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Case Reports in Neurological Medicine
Volume 2014, Article ID 214648, 4 pages
Case Report

Susac's Syndrome in a Patient Diagnosed with MS for 20 Years: A Case Report

Department of Neurology, Faculty of Medicine, Gazi University, 06500 Ankara, Turkey

Received 3 December 2013; Accepted 24 December 2013; Published 2 February 2014

Academic Editors: M. Filosto, S. T. Gontkovsky, M. Turgut, and K. Wessel

Copyright © 2014 Bijen Nazliel et al. This is an open access article distributed under the Creative Commons Attribution License, which permits unrestricted use, distribution, and reproduction in any medium, provided the original work is properly cited.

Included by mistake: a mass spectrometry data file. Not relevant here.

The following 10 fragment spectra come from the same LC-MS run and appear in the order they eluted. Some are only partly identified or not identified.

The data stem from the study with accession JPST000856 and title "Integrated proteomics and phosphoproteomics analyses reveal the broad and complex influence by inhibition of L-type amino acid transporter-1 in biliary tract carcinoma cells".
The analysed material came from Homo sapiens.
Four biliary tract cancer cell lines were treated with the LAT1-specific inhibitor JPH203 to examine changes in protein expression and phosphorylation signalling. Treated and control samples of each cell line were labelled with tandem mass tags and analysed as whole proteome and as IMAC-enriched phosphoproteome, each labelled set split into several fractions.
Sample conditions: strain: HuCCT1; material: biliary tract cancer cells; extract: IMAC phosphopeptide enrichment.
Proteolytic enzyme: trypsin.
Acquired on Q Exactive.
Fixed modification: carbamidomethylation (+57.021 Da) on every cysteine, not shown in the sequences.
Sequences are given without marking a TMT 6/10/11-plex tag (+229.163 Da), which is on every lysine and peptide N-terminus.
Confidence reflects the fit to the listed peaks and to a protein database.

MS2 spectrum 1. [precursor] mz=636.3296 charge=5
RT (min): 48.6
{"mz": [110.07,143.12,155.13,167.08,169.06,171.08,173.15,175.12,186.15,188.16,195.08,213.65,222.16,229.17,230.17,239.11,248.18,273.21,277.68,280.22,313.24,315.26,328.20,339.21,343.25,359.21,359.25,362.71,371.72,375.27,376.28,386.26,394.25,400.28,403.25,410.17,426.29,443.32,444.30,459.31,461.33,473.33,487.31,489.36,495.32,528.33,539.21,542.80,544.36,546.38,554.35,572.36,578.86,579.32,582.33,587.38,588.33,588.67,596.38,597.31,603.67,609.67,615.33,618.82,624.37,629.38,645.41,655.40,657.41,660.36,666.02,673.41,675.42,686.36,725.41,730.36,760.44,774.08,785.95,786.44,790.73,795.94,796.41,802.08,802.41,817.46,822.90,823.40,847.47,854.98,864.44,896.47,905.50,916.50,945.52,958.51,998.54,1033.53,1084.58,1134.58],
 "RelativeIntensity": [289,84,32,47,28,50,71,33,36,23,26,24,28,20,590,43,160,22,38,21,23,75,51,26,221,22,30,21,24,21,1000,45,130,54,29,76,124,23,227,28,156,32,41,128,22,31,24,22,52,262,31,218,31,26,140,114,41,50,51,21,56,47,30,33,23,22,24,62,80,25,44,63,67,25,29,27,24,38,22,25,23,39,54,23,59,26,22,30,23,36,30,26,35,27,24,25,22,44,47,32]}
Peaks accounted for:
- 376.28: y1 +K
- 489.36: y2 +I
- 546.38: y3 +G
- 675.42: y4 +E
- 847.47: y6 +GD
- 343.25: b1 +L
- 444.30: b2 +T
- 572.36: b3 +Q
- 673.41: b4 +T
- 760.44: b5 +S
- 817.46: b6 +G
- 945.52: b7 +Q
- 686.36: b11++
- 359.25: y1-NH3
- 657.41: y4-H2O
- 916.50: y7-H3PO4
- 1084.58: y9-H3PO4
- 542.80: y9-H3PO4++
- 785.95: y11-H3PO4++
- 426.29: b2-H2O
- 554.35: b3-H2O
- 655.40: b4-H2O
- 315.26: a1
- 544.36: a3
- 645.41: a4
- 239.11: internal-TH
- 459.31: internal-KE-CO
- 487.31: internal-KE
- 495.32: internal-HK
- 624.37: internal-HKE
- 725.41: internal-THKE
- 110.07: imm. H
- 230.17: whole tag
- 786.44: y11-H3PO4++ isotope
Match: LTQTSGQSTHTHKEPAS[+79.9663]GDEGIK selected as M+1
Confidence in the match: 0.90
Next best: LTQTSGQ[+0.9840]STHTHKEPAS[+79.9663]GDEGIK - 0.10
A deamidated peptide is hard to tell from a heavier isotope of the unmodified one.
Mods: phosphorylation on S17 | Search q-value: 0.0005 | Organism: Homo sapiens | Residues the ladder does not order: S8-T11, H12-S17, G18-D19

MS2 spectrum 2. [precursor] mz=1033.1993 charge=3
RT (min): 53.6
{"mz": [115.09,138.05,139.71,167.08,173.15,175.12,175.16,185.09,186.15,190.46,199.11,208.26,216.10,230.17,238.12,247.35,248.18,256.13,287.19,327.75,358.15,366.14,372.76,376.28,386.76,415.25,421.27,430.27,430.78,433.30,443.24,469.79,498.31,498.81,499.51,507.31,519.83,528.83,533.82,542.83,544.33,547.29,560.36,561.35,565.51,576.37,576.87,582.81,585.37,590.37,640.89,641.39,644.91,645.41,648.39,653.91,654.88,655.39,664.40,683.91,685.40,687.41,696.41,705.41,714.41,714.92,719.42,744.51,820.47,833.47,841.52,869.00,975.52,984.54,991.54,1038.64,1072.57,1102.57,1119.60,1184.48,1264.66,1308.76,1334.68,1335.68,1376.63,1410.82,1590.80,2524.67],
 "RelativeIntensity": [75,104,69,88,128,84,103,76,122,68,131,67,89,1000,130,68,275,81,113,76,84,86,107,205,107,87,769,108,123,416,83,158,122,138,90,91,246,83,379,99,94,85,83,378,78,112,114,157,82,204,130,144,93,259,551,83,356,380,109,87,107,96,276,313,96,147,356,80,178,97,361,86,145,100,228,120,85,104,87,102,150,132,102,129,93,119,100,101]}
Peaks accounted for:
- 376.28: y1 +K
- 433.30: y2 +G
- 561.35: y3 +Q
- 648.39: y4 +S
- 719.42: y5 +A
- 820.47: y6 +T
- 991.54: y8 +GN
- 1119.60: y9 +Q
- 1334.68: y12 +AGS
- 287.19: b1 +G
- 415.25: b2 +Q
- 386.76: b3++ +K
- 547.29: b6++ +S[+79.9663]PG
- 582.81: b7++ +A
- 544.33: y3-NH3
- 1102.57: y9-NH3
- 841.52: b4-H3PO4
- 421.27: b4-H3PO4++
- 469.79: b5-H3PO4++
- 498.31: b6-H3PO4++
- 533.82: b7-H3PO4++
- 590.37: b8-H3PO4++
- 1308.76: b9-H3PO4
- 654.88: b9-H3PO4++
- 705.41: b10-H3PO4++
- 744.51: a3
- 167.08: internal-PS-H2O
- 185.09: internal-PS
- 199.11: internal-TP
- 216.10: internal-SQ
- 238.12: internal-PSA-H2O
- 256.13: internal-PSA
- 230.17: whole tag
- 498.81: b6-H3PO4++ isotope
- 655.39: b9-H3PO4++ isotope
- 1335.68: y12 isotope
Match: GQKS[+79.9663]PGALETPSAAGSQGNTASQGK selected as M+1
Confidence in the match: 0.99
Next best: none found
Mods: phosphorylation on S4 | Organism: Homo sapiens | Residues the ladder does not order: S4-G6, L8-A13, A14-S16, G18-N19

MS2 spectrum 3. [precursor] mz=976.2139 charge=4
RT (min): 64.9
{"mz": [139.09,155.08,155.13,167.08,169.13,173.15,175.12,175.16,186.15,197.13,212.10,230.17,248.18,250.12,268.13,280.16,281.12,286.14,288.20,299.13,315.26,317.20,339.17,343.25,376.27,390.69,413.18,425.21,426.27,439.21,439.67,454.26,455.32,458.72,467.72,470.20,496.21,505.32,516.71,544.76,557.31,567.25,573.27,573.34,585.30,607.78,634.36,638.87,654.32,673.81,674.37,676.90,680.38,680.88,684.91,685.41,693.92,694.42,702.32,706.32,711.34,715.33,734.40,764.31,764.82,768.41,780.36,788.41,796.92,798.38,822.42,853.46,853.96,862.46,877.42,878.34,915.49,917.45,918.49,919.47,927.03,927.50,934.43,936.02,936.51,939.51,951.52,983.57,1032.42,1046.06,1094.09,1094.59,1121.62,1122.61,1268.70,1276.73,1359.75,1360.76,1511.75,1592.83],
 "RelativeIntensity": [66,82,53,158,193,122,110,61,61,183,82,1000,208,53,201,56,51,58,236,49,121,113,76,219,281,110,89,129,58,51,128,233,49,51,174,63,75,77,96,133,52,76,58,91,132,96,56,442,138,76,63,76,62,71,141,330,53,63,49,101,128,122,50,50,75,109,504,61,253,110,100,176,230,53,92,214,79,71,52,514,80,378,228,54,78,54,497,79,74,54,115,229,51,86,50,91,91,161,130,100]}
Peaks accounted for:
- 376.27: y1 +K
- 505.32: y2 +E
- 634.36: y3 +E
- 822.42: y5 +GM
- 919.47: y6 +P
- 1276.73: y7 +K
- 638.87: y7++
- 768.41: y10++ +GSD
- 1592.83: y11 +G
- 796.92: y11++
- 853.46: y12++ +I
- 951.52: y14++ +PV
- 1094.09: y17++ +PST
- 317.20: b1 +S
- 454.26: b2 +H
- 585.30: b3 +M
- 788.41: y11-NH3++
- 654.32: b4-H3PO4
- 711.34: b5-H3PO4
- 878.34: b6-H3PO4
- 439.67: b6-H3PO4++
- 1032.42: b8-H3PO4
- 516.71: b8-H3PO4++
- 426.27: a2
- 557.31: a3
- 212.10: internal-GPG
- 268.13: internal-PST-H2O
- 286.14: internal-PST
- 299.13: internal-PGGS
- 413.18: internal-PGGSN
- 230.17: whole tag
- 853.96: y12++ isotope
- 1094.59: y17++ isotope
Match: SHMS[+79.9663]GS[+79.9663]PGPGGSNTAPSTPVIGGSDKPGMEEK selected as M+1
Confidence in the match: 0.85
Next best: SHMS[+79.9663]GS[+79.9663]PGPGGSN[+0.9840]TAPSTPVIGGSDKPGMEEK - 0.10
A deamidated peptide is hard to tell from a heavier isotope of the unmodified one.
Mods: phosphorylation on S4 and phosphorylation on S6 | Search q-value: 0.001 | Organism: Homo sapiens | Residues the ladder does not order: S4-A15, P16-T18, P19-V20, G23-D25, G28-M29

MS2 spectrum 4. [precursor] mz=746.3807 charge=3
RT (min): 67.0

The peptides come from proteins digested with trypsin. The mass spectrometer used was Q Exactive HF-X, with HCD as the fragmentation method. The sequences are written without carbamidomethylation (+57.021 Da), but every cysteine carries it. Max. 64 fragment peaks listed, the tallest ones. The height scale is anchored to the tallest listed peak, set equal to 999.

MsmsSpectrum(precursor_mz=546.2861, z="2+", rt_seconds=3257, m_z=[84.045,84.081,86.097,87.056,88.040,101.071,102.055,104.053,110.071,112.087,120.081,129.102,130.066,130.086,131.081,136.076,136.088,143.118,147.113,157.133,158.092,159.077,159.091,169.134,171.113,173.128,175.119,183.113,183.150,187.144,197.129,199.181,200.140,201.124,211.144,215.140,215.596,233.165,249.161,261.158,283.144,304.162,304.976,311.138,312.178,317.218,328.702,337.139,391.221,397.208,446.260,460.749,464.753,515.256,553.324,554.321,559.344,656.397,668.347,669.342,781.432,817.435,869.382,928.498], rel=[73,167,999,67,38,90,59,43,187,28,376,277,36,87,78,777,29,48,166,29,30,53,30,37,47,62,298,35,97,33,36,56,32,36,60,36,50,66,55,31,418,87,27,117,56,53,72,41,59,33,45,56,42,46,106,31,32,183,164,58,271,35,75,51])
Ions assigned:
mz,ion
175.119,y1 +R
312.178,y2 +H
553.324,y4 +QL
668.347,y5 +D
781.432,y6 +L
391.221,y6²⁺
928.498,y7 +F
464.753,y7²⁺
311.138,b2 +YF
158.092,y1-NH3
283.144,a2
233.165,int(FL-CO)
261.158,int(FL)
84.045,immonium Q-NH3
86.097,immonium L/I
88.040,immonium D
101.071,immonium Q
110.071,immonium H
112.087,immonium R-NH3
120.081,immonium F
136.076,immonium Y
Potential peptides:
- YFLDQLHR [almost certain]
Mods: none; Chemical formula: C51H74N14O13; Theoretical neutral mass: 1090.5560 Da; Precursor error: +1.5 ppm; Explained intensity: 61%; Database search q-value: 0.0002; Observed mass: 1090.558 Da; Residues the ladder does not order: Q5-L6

Susac’s syndrome is an uncommon neurologic disorder of unknown cause. It has been described as a clinical triad of encephalopathy, hearing loss, and branch retinal artery occlusions. Clinically the diagnosis is difficult when the patient presents only a portion of a triad. We present a case with vision loss and sensorineural deafness and who had been diagnosed with MS for 20 years. Susac’s syndrome is presumed to be an autoimmune endotheliopathy. Neurologic symptoms and signs are diffuse and multifocal, acute or subacute in onset, and progress during the active phase of the disease. In some patients the onset was stroke like and in others that of subacute dementia. Headache, often with migrainous features, was a prominent feature initially in more than one half of the patients. A high index of suspicion leading to correct diagnosis and early appropriate therapy may reduce the permanent sequel seen with this disease. Misdiagnosis is common. In patients in whom diagnosis and treatment are delayed permanent morbidity is higher in terms of visual loss, hearing loss, and neurologic debility. In patients in whom rapid diagnosis has led to early administration of immunosuppressive therapy, recovery can be almost complete.